One other item I'd like to mention is that I believe I'm being paced inadequately. My base setting is 50BPM. Yesterday afternoon around 4pm I'm sitting around and I'm already at 50BPM. I'm 5'11 around 235lbs. I have an Apple Watch that I know isn't the gold standard when it comes to heart rate but it's pretty close. Last year my heart rate was in the high 70's and 80's. I think it is very well possible that my SOB and other issues could be linked to the fact that my HR at times (mostly at rest/sleep) is just too slow. Maybe my base should be set at 65-75BPM? I've told this to the EP and they want me to use my own heart as much as I can so they didn't want to change the base setting. But if I'm SYMPTOMATIC which I can tell in my body when I get to 60 and below then WHY NOT? I'll never understand why doctors don't listen to patients. Is it their ego or fear of a lawsuit. Either way I'm done suffering and want answers with solutions!! Thanks for the response @crustyg! Appreciate your time and input. 

Keep Pushing The Doctors

by Stan Da Man - 2020-01-17 10:43:28

Something clearly isn't sitting well with you despite 'normal' test results for your condition. I would keep pushing the doctors saying you feel unwell, something isn't right and exercise is next to impossible. No one should have to suffer in silence although it's made to feel that way sometimes. I'm going through something similar - hope it all works out for you.  

What about ....

by Pacer2019 - 2020-01-17 11:04:00

Asking to do some cardio rehab ? Here there is a facility that's just like a gym .... you wear a heart monitor and exercise while people monitor you. 

it's about the safest environment you can be in ....I assume it also records data where what's going on could be seen. 


Thank you!

by arentas80 - 2020-01-17 12:49:16

I'll keep pushing the docs and I'll ask about the Cardio Rehab. I truly appreciate the comments! I'll keep everyone posted. Thanks again!!


by arentas80 - 2020-01-22 16:21:54

CLS was turned off and it fixed the tachycardia episodes. I also got the EP to set my base at 60BPM. I still can't shake the SOB! I have it daily and it comes and goes. Worse with intentional exercise. I did a Pulmonary Function Test yesterday and I see another Cardiologist Friday. I sure hope I didn't develop heart failure. It's all I keep thinking about. Anyhow once I have all results I'll post a new update. Hope everyone is well!

Might need still higher base rate.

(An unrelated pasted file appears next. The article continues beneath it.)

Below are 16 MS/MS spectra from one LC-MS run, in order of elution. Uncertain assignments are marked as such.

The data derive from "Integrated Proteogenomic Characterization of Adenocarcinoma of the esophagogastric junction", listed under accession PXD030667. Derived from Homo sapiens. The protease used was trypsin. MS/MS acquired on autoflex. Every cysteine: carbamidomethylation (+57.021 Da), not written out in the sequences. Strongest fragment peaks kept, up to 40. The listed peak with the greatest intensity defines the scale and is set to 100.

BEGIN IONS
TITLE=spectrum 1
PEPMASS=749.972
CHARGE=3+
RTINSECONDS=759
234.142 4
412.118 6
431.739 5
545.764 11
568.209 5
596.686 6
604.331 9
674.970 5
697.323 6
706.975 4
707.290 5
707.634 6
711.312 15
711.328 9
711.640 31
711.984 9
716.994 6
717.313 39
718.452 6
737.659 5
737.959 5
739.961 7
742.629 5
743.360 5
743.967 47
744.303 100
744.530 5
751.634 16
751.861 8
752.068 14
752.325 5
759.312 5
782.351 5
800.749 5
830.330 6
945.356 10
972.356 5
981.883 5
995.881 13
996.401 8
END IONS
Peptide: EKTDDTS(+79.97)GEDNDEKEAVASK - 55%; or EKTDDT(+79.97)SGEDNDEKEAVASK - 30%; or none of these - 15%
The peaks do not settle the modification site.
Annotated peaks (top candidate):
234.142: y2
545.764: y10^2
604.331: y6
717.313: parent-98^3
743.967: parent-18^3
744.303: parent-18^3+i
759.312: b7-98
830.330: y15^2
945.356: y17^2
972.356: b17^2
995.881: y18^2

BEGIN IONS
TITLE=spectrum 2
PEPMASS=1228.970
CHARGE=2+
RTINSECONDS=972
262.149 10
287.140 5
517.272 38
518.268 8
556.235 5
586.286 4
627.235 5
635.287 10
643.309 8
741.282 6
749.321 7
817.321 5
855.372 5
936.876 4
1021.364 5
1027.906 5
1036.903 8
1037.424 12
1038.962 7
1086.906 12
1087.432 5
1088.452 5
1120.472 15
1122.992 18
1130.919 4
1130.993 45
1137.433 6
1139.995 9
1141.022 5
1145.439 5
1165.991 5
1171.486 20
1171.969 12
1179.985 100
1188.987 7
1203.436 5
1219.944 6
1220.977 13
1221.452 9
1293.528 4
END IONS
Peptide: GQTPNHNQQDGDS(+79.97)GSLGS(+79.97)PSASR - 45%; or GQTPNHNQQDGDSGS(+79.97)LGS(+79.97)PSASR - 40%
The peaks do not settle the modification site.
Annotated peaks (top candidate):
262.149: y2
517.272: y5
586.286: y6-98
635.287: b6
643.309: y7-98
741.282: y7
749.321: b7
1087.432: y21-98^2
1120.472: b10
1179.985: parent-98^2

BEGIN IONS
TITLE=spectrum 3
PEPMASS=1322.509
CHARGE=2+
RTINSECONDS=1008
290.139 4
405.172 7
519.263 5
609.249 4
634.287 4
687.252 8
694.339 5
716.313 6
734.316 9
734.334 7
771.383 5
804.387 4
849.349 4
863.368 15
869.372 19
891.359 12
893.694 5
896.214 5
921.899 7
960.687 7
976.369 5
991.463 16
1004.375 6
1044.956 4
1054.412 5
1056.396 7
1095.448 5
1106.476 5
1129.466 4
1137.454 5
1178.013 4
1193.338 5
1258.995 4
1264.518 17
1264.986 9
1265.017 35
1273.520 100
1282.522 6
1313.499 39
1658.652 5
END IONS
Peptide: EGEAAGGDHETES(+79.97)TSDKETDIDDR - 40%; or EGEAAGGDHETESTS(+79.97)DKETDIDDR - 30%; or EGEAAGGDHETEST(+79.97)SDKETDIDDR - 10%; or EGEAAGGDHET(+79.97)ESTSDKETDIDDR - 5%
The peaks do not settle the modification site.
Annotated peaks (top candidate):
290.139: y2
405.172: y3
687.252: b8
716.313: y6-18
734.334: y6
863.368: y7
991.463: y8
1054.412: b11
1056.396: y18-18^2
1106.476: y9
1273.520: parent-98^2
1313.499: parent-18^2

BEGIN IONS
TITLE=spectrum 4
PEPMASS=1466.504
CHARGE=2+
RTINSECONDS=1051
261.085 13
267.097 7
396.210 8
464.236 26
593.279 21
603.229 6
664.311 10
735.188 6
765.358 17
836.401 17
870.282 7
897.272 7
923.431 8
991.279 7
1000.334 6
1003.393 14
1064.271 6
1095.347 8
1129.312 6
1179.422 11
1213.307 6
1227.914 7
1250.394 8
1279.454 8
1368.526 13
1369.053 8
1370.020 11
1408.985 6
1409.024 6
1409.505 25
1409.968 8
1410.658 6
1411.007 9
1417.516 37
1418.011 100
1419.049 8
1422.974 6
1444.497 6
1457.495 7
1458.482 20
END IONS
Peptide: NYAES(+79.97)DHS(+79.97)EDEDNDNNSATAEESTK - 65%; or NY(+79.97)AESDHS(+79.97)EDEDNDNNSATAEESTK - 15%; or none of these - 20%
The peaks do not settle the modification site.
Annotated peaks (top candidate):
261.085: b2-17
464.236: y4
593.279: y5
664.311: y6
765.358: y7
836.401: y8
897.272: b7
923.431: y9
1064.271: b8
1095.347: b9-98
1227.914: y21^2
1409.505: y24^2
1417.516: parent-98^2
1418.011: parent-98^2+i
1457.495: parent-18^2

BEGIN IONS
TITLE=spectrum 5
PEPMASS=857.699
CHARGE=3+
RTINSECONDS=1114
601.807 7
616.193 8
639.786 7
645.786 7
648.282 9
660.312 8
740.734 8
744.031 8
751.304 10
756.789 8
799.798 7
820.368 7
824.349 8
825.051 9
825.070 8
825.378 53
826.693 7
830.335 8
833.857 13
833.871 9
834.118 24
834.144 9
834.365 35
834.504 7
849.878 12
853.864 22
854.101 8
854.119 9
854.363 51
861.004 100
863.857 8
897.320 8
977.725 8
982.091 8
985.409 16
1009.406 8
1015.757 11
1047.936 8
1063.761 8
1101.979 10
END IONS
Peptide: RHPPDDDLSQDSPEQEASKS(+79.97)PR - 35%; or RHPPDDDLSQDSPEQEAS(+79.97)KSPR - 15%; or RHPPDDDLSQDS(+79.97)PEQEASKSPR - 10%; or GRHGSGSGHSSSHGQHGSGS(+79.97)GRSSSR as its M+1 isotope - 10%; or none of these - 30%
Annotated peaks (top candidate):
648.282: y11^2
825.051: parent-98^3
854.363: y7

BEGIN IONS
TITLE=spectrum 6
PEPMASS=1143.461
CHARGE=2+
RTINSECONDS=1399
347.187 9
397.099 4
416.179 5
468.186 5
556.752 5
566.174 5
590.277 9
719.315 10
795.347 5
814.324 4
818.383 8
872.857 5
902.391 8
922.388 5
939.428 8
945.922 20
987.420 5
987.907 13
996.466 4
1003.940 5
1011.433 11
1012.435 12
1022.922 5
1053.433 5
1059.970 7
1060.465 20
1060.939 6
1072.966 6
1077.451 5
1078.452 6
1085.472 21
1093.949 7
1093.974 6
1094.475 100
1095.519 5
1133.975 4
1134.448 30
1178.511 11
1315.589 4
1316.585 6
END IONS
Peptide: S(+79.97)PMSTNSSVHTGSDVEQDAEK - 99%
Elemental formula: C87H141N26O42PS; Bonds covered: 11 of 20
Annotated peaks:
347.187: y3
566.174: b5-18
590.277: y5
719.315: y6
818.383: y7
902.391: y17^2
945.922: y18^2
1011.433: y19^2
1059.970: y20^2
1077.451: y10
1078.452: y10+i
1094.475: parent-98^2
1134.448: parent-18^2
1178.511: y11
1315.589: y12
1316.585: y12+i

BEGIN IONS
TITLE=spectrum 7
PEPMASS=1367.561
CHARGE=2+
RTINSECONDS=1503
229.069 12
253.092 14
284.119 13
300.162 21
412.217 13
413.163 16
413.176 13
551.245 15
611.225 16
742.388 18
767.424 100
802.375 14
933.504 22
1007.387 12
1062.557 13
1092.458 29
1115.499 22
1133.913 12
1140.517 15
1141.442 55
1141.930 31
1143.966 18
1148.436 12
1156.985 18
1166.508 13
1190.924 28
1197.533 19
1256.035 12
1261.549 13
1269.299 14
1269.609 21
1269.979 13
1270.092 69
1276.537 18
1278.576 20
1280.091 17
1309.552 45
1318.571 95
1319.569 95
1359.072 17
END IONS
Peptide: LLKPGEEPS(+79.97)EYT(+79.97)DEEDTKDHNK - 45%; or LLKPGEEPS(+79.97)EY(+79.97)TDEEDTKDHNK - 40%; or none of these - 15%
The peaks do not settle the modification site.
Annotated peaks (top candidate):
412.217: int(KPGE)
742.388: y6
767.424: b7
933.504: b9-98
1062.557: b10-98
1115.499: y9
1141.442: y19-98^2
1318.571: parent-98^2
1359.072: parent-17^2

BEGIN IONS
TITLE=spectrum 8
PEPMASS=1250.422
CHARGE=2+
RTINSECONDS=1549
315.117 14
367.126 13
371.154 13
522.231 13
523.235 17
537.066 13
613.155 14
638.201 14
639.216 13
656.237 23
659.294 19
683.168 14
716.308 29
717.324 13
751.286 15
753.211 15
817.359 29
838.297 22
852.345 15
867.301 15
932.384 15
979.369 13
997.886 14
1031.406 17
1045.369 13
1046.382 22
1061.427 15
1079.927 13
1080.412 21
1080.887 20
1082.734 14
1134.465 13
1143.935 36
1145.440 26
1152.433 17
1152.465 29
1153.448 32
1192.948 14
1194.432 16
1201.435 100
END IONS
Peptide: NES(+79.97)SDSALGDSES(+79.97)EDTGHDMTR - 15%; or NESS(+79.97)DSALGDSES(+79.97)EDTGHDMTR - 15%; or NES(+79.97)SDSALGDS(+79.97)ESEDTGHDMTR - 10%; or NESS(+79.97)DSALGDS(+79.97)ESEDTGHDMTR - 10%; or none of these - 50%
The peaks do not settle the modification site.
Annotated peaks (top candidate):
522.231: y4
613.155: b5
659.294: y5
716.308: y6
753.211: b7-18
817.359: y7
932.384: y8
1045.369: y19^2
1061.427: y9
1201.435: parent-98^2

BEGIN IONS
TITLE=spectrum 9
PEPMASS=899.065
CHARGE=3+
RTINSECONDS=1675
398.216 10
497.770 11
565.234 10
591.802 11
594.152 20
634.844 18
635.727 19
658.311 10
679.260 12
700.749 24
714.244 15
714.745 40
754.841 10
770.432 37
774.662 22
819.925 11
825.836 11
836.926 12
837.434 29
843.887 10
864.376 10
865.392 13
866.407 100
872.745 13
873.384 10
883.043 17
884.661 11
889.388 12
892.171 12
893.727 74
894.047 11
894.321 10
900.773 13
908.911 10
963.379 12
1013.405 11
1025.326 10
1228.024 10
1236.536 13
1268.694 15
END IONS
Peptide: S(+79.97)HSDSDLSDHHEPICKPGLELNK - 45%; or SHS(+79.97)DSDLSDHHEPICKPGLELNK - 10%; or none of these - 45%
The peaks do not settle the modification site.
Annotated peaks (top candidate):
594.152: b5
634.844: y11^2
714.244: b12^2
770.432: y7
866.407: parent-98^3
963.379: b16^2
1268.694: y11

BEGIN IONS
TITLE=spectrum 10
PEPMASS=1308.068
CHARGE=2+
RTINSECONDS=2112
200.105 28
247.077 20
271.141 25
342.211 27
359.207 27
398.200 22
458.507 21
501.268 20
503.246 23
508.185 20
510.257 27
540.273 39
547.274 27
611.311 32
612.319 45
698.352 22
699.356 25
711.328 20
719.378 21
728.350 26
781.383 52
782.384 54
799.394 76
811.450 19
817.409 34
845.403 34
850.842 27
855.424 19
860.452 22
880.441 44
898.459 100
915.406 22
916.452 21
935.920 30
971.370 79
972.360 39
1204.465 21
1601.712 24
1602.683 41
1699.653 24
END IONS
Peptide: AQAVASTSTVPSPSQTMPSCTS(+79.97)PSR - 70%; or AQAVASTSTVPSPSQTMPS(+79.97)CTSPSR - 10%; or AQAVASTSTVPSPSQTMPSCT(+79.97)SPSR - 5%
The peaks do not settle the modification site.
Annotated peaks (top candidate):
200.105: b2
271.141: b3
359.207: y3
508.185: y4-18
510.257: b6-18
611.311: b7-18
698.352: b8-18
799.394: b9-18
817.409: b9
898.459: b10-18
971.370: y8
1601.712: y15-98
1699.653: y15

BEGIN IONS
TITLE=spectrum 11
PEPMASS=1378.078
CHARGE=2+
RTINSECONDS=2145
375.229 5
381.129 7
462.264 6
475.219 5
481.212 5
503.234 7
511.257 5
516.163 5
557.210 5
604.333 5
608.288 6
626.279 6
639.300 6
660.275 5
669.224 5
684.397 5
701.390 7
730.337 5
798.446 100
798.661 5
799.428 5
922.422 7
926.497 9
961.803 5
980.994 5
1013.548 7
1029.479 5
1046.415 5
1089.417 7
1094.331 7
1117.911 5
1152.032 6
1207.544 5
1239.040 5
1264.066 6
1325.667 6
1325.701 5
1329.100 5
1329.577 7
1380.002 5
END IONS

by Gotrhythm - 2020-01-23 14:09:28

If your normal heart rate always used to be 70, that might be what's needed now. The professionals like to set the base rate as low as possible in order to conserve battery. But saving battery isn't more important than feeling the best you can.

Until I developed SSS my resting heartrate had always, always, always been 72. When the base rate was set at 60 then 65, the resting rate was always exactly the same as the base rate. But when the base rate was raised to 70, not only did I feel good--like "myself" finally--but my resting hearrtrate became 72.

I'm pacemaker dependent now, so where those two beats came from I don't know. But there you are. All I know is that everything, every single thing, walking, talking, thinking, getting up in the morning, climbing stairs, drivingin heavy traffic became easier when my base rate was 70.

Here's the truth about pacemaker settings. There are no "right" or "normal" settings. There's only right for you.

Getting the settings right for you is a matter of trial and error. The best they can do is try a setting and see how you feel.

If it takes several tries to get the settings right, it doesn't mean anything is wrong--with you or with your pacemaker.

Some people aren't particularly sensitive to their settings and some people, like me and possibly you, are.

Realize that they don't know--they can't possibly know--how you feel. It behooves you to learn as much as you can about settings and be willing to suggest setting changes.


Might need still higher base rate

by arentas80 - 2020-01-23 15:51:04

Thank you so much for your input! It's funny that you mentioned how your base rate would be whatever the low side was on the PM. When mine was at 50 it would be 5pm and I would be at 50 while sitting on the sofa. Now that it's 60 it fluctuates between 60-63. So what you say makes total sense. I appreciate it and I agree. I still think I have a little more fine tuning to go but I'll be back to my old self here pretty soon! Again thanks for your reply :-)

You know you're wired when...

Your pacemaker interferes with your electronic scale.

Member Quotes

I've seen many posts about people being concerned about exercise after having a device so thought I would let you know that yesterday I raced my first marathon since having my pacemaker fitted in fall 2004.